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Optimizing Select Projections: Interlude, Refactoring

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Optimizing Select Projections: Interlude, Refactoring

Learn how to refactor your code in order to clean it up, enabling further performance optimization, by way of introducing a couple of delegates.

· Performance Zone
Free Resource

So we got an order of magnitude performance boost, without really doing much, to be honest. But the code is starting to look really ugly, and future optimizations are out until we fix it.

Since we don’t really care about the internal details, we can do two things in one move. First, we’ll clean up the code by introducing a delegate that will abstract the handling and the second is that this delegate will also allow us to handle caching of additional values simply by way of capturing the delegate state.

Here is what the code looks like:

private delegate object Project(Dictionary<string, object> d);

private static readonly Dictionary<string, Project> _cache = new Dictionary<string, Project>();

private static void Get(string projection, Dictionary<string, object> d)
{
    if (_cache.TryGetValue(projection, out Project v) == false)
    {
        v = ProjectViaJint(projection);

        _cache[projection] = v;
    }

    var result = v(d);
    // do something with the result
}

private static Project ProjectViaJint(string projection)
{
    var engine = new Engine();
    var start = projection.IndexOf("select", StringComparison.OrdinalIgnoreCase) + "select".Length;

    var source = "function project(d) { return " + projection.Substring(start) + "; }";
    engine.Execute(source);
    var arg = engine.Object.Construct(new JsValue[0]);
    var args = new JsValue[] {arg};
    var func = engine.GetValue("project").TryCast<ICallable>();

    return src =>
    {
        foreach (var o1 in src)
        {
            var value1 = o1.Value is string s1 ? new JsValue(s1) : new JsValue(Convert.ToDouble(o1.Value));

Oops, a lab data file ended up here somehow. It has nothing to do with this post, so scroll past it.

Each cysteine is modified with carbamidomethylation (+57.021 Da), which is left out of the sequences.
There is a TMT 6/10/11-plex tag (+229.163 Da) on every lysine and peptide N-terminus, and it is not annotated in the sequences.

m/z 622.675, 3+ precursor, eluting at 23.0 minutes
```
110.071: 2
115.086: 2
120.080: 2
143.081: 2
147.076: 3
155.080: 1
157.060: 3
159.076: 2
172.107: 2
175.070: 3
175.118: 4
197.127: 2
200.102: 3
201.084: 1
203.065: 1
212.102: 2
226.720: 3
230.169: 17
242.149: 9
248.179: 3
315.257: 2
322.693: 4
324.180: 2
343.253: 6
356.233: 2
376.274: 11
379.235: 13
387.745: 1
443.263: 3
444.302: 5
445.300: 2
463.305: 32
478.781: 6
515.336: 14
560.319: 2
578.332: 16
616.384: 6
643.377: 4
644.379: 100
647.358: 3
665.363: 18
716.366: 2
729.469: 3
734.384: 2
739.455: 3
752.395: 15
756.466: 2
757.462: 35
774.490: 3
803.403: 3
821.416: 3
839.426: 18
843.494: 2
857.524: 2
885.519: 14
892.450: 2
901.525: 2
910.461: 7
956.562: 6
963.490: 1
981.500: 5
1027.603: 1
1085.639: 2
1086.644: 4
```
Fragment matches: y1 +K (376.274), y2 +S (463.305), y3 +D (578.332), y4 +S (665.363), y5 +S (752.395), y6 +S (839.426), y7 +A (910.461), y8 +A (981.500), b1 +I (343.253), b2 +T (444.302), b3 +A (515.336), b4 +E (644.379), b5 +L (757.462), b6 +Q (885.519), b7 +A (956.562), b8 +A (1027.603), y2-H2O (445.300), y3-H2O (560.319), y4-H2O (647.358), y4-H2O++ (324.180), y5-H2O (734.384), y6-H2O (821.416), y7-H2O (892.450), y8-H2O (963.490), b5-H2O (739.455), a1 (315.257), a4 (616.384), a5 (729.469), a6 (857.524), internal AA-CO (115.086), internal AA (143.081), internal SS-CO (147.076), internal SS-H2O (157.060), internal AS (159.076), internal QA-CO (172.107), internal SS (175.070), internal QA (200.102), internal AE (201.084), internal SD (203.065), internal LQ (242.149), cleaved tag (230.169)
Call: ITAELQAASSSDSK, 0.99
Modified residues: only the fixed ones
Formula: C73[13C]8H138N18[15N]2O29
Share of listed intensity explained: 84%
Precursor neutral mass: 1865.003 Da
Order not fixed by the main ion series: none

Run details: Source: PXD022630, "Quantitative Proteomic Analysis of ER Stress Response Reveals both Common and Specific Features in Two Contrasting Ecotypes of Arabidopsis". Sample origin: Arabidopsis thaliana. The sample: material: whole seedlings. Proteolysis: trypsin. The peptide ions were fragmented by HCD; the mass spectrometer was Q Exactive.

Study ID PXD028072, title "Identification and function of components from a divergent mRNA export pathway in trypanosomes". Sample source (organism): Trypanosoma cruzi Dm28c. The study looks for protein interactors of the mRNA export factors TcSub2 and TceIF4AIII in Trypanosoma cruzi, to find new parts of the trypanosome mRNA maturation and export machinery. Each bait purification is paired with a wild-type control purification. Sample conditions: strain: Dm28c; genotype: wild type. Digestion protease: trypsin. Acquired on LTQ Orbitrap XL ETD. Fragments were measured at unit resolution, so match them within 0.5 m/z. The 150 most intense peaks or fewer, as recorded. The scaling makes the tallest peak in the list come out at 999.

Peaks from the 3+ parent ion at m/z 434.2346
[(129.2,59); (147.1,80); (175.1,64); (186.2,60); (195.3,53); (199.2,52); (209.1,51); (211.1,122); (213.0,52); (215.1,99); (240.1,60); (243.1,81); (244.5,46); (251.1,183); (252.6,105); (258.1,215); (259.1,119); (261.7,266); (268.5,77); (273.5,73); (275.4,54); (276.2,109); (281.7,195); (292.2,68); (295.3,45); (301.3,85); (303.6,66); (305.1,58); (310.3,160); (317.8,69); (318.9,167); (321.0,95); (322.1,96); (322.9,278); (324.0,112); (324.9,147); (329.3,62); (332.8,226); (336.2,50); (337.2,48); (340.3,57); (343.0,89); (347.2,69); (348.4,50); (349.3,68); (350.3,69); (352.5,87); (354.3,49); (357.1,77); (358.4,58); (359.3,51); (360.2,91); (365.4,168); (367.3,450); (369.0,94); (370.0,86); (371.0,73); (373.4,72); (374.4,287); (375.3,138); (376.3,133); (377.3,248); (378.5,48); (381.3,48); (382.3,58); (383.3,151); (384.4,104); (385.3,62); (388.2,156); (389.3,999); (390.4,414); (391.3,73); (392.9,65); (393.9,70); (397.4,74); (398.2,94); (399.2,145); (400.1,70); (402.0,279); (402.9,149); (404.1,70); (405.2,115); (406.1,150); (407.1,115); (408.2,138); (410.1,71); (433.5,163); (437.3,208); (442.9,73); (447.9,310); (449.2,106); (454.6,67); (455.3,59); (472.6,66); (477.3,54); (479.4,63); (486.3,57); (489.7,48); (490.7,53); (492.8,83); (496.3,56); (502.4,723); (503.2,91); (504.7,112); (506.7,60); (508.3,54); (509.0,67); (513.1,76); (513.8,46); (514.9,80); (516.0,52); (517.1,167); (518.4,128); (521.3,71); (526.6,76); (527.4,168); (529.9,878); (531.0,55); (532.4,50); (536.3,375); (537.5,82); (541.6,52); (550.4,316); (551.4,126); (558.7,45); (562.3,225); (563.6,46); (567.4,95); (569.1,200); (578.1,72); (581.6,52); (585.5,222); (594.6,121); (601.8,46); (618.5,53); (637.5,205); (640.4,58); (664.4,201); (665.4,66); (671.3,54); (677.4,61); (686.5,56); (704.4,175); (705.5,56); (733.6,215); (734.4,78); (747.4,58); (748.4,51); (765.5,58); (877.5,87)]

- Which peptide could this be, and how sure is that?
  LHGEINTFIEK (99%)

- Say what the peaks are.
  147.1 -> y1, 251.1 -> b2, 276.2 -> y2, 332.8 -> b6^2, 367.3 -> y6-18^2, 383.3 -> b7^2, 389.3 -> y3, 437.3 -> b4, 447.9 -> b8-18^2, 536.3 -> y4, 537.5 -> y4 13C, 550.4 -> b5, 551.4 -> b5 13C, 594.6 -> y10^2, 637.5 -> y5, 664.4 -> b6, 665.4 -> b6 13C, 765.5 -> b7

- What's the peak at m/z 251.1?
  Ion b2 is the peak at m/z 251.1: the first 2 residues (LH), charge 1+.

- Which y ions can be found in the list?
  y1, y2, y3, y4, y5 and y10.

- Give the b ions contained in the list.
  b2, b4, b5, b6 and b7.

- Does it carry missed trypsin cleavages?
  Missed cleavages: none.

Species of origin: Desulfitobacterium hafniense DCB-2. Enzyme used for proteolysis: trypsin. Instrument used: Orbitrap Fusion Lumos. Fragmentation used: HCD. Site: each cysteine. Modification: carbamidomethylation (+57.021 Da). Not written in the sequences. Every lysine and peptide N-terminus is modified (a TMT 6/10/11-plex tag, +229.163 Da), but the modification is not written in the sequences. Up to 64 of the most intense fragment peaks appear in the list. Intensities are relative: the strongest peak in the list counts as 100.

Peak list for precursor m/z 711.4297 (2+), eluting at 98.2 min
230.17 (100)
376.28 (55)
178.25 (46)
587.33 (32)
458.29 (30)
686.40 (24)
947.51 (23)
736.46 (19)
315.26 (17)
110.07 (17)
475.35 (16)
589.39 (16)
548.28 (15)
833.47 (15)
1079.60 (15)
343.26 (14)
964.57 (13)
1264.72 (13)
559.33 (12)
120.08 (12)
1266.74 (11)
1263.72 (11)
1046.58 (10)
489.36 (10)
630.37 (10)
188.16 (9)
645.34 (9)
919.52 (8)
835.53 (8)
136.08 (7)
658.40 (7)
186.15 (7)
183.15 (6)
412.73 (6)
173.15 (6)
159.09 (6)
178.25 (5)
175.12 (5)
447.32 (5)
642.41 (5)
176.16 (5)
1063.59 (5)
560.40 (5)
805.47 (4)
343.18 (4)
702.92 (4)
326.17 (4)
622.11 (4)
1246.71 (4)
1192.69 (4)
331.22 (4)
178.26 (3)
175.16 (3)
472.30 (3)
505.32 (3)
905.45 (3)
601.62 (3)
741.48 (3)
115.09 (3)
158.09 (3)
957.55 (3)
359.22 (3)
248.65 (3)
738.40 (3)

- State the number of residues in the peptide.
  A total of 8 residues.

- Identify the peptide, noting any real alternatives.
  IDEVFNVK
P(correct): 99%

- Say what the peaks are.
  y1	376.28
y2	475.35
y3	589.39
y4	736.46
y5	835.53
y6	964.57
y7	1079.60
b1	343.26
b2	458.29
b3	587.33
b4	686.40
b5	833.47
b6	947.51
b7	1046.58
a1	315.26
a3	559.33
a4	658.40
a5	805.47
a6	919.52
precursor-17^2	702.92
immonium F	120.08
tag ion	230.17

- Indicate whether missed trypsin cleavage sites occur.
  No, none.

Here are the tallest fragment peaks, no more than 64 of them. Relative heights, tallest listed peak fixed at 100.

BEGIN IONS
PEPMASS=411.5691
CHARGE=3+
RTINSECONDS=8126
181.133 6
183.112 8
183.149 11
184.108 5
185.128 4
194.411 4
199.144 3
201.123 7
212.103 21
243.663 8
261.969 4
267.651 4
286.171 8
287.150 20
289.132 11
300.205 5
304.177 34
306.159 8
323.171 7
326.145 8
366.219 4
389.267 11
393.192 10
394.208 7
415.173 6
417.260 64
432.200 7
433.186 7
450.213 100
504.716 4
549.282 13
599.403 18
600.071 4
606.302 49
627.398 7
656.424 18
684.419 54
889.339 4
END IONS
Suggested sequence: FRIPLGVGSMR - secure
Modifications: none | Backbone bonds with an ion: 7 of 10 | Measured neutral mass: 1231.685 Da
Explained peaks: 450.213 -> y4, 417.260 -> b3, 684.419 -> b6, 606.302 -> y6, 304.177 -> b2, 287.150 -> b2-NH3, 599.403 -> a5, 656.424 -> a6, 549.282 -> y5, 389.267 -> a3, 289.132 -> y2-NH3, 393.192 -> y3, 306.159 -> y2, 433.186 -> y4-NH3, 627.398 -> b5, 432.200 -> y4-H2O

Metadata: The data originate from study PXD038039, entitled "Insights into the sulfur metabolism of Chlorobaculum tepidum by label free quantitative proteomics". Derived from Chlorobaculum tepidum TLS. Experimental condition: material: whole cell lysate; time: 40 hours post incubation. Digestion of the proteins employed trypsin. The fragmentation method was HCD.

arg.Put(o1.Key, value1,
                true);
        }
        return func.Call(JsValue.Undefined, args);
    };
}

Note that we have it broken apart into distinct steps, and the ProjectViaJint method is self-contained and any caching it needs is done internally. This is much-needed refactoring if we want to be able to continue to optimize this code, and it runs in about the same speed as the previous version, so we didn’t hurt anything there.

With this in place, we can see how much better we can make things.

Before we go on, I want to emphasise that this code is actually making a lot of assumptions. The passed dictionary must always have the same set of fields, for example, otherwise, we may see a value from a previous iteration. No null handling or error handling is in place, we aren’t showing the unpacking of the values from the JS env to our code, and plenty of other stuff. That isn’t that important at this point because I’m showing the progression of optimizations, rather than production code.

Topics:
code optimization ,interlude ,refactoring ,performance

Published at DZone with permission of Oren Eini, DZone MVB. See the original article here.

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